PAUL: Oh, it can't be any worse than it is right now. But what it would put pressure on is, find out how they spend $16 trillion - which they used during the crisis - which banks got benefited, which European banks got benefited, and which ones will in the future? Why should their budget be two or three times bigger than the congressional budget, and nobody knows what they're doing?

SIEGEL: Newt Gingrich has proposed a commission to consider a return to the gold standard. Do you think he's sincere about the gold standard, or is he just trying to win over some Florida libertarians who might otherwise vote for you?

PAUL: I think the latter is the case.

SIEGEL: You think it's more of an electioneering ploy?

PAUL: Oh, yeah. I mean, he would've had the chance over all those years to help me out.

SIEGEL: Everyone else who's still in the Republican race can claim to have won a caucus or a primary - but you. What state can you point to down the road which you think is a sign of the viability of your candidacy - you can win, and should win?

PAUL: I'm not going to do that because I haven't calculated, so we have to wait and see. That Iowa vote was a straw vote, and the delegate allocation hasn't yet been done. And I've a very good chance to do quite well out there. So we've only had two, and I will be working in the caucus states. So to say that this means that I have no chance on - gathering up adequate number of delegates is sort of jumping the gun.

SIEGEL: No, but what's an adequate number of delegates?


PAUL: As many as I can get. More than 10.

SIEGEL: But if you're in it to win.

PAUL: I haven't even looked at them carefully enough. Somebody else worries about those kind of things. I just think that this thing is so up and down. Romney was up for a long time. Now, he's down. Gingrich was down at the bottom and now, he's up. How many have come and gone? One thing you can't say about my campaign - I don't come and go. All I do is add.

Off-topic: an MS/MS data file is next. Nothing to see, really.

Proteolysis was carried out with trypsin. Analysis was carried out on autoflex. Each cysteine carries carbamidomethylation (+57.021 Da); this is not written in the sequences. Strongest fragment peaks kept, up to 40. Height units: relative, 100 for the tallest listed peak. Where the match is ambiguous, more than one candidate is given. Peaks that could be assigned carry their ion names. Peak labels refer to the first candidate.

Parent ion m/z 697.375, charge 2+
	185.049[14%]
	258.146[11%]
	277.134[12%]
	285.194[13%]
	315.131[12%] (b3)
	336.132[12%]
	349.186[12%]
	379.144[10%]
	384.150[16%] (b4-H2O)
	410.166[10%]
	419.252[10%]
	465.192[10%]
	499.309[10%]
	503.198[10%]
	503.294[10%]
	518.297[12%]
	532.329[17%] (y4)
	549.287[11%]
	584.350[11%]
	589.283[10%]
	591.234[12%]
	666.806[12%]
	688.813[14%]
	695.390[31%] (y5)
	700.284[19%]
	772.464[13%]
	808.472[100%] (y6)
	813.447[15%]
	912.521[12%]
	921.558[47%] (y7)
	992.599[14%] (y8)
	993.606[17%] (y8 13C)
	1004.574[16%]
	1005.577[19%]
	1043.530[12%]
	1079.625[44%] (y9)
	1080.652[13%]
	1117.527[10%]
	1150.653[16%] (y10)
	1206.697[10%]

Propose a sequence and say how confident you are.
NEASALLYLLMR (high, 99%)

SIEGEL: Last subject. When you've been asked about a third-party run, you always say you don't plan, intend or want to do that. Let me put the question this way: After contesting the Republican primaries and caucuses, would it be honorable to say, I didn't win; I'm going to take my marbles, go home, and run against the Republican candidate?

PAUL: Would it be honorable to do that?


PAUL: I think it's total neutral. I don't think it's honor one way or the other.

SIEGEL: But doesn't taking part in the Republican process imply some loyalty to the Republican Party so that your rivals whom you're debating with all this time and running against, if one of them bests you and gets a lot more delegates...

PAUL: Well, what if, what if young people now decide that the Republican Party wants sound money and no wars? Would it be honorable for them to come and join us?

SIEGEL: Well, that would be their decision. My question is about you as a candidate. Would you go with them? It sounds to me - you're not taking it off the table, is what it sounds like to me.

PAUL: Well, it's awfully premature because as you said, you're waiting to find out what state I'm going to win, and how many. So we have a few months to go before I will need to answer a question like that.

SIEGEL: Fair enough. One thing that Republican - or conservative pundits always remark on is, they say that what's different now from past cycles when you ran is that your son, Senator Rand Paul of Kentucky, his future in the Republican Party might be jeopardized if you were seen as disloyal to it. Is that a factor at all in your...

PAUL: Well, I don't think that's true. I don't think they'd punish the next generation for something they think that I might've contributed to.

SIEGEL: Well, Representative Ron Paul, thank you very much for talking with us today.

PAUL: All right. Thank you.